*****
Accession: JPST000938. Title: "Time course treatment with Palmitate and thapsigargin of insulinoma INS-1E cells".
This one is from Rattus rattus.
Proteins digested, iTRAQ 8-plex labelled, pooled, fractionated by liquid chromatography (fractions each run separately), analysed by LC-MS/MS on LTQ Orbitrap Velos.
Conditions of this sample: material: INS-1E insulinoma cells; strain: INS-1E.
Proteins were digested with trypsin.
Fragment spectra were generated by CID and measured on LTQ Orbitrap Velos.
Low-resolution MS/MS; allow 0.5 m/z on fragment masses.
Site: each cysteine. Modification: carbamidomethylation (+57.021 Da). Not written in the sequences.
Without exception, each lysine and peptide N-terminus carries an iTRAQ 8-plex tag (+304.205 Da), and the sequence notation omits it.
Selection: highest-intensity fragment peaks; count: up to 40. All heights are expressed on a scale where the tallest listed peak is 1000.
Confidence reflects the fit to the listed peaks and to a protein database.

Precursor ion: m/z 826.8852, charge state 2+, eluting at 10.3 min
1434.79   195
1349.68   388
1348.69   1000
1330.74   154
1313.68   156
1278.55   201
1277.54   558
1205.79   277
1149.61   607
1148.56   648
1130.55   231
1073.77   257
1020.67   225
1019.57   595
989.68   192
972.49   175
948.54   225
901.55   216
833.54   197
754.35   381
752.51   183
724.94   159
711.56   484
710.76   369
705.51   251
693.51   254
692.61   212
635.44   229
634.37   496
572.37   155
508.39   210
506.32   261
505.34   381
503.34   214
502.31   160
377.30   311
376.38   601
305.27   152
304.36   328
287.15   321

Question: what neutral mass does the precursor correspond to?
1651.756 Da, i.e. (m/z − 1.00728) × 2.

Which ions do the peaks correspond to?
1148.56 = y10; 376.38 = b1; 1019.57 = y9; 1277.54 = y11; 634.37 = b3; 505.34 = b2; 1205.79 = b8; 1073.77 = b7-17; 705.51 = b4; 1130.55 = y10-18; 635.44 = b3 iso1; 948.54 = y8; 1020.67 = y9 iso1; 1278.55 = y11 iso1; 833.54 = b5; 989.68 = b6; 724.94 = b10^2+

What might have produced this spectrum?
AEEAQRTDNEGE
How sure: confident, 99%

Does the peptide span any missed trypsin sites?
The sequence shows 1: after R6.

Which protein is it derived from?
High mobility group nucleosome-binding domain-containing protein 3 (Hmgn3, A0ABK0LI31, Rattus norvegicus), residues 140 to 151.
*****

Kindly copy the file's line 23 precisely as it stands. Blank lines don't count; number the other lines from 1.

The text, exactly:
1130.55   231